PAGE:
October 05, 2010
Think all the big deer in Oklahoma live on private land? Then check out this huge buck that Jimmy Hudson shot at Honobia Creek WMA last fall -- and think again!
Midwest City muzzleloader hunter Jimmy Hudson was afield with a host of relatives at Honobia Creek WMA last year when he downed this tremendous 17-pointer. The buck's net score totaled 185 1/8, making it one of the greatest bucks ever killed on public land in the Sooner State.
Photo by Mike Lambeth
As Oklahoma's deer herd continues to expand, the availability of free hunting on private lands continues to dwindle. The good old days of knocking on a few doors and finding a quality deer hunting spot are just about gone.
Most hunters without private-land access are left with two choices: Either they can hunt our often-overcrowded public lands, or they can rely on the mercy of friends with private-land access to invite them to tag along occasionally.
Given a choice, Midwest City hunter Jimmy Hudson would rather hunt on public lands than anywhere else on the Sooner landscape. His family has a longstanding tradition of hunting public lands together each fall. This family hunting trip is a cherished time for the Hudson clan. They make deer camp a family affair, with each member sharing in the successes of the others.
Hudson has hunted the Honobia Hills area in McCurtain County -- where the Kiamichi Mountains provide a spectacular panorama -- since he was 8 years old. This rugged spot in Southeastern Oklahoma has yielded several deer to Jimmy, but he'll never forget one monster buck that he almost bagged there two years ago.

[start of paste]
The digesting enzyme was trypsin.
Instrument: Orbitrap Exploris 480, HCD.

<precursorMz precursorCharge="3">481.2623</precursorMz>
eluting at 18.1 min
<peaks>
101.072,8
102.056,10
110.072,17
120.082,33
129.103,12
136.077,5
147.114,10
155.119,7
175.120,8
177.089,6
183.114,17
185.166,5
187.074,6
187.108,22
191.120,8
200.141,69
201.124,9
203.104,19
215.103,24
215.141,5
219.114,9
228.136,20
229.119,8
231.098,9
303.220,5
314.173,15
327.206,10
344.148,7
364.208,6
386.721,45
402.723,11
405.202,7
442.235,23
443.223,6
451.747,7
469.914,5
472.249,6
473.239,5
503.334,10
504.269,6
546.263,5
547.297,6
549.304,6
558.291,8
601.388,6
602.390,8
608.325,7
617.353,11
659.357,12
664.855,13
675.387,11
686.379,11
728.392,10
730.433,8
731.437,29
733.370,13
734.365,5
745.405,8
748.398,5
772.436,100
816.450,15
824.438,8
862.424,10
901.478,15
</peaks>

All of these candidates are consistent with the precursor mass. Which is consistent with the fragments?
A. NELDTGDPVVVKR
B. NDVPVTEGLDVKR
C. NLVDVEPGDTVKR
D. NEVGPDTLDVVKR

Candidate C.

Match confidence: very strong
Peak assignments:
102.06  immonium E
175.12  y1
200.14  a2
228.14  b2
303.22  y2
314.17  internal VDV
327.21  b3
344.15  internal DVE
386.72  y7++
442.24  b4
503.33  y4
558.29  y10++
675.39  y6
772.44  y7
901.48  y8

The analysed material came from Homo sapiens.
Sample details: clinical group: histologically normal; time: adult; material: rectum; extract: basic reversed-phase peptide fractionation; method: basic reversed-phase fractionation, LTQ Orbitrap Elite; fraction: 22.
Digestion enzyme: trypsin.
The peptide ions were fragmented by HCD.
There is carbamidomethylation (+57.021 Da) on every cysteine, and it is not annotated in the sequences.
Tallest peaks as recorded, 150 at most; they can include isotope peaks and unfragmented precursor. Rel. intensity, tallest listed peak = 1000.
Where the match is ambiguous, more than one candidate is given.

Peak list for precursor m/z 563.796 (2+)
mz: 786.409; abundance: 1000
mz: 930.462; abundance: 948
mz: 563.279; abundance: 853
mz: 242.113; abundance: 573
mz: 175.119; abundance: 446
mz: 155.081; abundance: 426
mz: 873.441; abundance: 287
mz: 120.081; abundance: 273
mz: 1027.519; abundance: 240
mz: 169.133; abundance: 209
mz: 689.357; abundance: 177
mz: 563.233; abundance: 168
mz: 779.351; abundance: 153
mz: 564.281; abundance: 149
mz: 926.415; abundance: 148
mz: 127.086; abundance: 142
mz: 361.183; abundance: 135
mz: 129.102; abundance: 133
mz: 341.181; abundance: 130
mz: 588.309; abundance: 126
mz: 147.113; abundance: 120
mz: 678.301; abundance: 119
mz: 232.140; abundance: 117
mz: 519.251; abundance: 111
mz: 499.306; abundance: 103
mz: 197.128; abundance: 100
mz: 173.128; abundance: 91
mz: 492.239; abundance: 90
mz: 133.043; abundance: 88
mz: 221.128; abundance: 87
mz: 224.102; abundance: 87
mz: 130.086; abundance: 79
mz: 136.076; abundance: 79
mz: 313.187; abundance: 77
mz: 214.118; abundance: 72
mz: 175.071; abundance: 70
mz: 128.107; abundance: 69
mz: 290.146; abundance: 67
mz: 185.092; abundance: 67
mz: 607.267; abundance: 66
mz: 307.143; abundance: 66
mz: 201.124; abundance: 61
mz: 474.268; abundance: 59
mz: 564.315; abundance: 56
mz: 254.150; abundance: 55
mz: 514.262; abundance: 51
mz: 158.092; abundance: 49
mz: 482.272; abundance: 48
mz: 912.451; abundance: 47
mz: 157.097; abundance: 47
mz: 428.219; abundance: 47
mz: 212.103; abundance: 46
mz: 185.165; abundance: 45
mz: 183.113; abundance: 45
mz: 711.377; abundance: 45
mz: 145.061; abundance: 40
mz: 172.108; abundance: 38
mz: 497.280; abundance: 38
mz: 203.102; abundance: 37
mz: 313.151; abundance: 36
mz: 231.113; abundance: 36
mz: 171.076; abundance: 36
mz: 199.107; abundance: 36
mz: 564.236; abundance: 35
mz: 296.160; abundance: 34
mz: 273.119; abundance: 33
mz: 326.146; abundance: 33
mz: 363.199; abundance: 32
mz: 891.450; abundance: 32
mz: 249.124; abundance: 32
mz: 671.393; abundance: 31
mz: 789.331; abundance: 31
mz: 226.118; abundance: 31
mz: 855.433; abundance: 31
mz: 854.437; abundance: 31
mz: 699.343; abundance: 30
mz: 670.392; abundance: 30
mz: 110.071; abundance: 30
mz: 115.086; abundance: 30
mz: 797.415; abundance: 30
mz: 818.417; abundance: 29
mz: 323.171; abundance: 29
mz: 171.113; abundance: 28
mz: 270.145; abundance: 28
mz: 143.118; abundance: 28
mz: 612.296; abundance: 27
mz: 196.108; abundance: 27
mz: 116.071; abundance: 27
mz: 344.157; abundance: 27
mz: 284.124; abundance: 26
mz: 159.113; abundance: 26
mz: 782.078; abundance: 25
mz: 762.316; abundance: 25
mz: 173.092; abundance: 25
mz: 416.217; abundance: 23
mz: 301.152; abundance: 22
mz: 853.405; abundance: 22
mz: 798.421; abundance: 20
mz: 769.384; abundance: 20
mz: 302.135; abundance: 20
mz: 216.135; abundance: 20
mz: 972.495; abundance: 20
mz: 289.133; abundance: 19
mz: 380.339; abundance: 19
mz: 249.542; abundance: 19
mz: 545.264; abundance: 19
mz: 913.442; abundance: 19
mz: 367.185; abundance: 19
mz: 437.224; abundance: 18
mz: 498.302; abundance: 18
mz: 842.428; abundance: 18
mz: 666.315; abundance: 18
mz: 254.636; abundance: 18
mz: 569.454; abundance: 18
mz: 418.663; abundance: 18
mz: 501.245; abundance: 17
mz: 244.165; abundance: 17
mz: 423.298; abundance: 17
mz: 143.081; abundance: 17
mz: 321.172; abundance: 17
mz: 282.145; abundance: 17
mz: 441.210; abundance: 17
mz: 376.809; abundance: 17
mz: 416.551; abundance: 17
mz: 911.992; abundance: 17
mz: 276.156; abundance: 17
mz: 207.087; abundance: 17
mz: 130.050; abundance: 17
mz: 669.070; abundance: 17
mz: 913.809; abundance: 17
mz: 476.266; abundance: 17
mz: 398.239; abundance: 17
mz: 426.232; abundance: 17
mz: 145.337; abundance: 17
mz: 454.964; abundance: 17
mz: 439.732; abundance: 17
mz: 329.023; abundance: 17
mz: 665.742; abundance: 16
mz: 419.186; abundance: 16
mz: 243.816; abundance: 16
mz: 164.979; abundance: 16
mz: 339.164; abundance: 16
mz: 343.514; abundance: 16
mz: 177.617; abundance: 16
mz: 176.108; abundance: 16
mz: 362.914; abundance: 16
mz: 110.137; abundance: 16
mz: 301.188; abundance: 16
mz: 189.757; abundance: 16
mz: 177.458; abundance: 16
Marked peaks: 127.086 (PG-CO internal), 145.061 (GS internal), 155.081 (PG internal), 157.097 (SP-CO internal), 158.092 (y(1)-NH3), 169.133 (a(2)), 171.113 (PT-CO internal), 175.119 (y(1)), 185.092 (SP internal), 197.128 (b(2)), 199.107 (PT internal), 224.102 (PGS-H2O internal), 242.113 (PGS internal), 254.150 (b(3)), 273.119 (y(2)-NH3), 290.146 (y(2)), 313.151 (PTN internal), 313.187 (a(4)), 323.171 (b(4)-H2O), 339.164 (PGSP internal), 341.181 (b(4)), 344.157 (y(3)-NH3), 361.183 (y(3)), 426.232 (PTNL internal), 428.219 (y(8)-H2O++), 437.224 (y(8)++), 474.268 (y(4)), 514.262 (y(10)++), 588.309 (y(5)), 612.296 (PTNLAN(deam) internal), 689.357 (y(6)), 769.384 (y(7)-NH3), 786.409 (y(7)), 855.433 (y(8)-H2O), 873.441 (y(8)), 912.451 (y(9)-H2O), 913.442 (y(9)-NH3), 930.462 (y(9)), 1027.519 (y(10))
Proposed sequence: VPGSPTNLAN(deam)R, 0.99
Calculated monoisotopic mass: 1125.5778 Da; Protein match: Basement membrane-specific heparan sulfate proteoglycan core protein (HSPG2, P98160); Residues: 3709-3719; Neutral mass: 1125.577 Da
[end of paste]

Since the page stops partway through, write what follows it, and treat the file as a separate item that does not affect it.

"The big buck actually got within 5 yards of me before I botched the nearly point-blank shot," he recalled. "I was sick afterwards, and wondered if I would ever have another chance to take a trophy buck."
He needn't have worried about future encounters with giant whitetails -- but he couldn't have known it at the time.
Jimmy learned about the area's big-buck potential from his grandfather, who hunted there in the 1950s and '60s. "The entire area is good, and actually contains a large number of mature bucks," Hudson asserted. "The deer hunting there did take a downturn in the early 1990s, due to timber companies clearcutting too much, but changes were made to cut more selectively, and the deer hunting became good again."
Hudson says that over the past 10 years the deer have increased in body size as a result of the improvement in the forage.
The area previously produced a Cy Curtis buck for Jimmy's uncle, and that started bringing in a considerable amount of hunting pressure during rifle season. The influx of new hunters caused Hudson to hunt elsewhere for a few years. However, Jimmy learned that during blackpowder season the area is virtually untouched.
Last fall Hudson's blackpowder hunt produced memories that he'll treasure for a lifetime: He took a gargantuan buck there -- one that will undoubtedly rank as one of the biggest public-land non-typicals in Oklahoma history.
Here's a recap of that fateful morning, which, I hope, will display the virtues of being in the right place at the right time.
The fog hung thick and eerie on the pine-studded mountain, reminiscent of a horror movie from days gone by. The weather had been unseasonably warm as Oklahoma's nine-day black powder season began. Opening weekend had been dismal for Jimmy Hudson, but after spotting a buck hidden by a tree, he decided to move his stand to a better spot, there to await the buck's return.
Hudson had high hopes. Opening weekend gave him the opportunity to share a deer camp with his family. Hudson's uncle got a nice buck, which Jimmy helped drag to a nearby vehicle.
"My uncle's success gave me hope there were other good bucks in the area," Hudson confided.
Monday morning dawned to cooler temperatures, varying atmospheric and ground temperatures forming an almost impenetrable fog that threatened to put a damper on deer hunting -- especially as it affected the operation of blackpowder rifles. Jimmy's day was already off to a bad start: While walking to his deer stand location, he somehow lost the breakfast he'd planned to eat at his stand. Slightly disgruntled, he climbed into his tree stand overlooking a well-used travel corridor and began his morning vigil.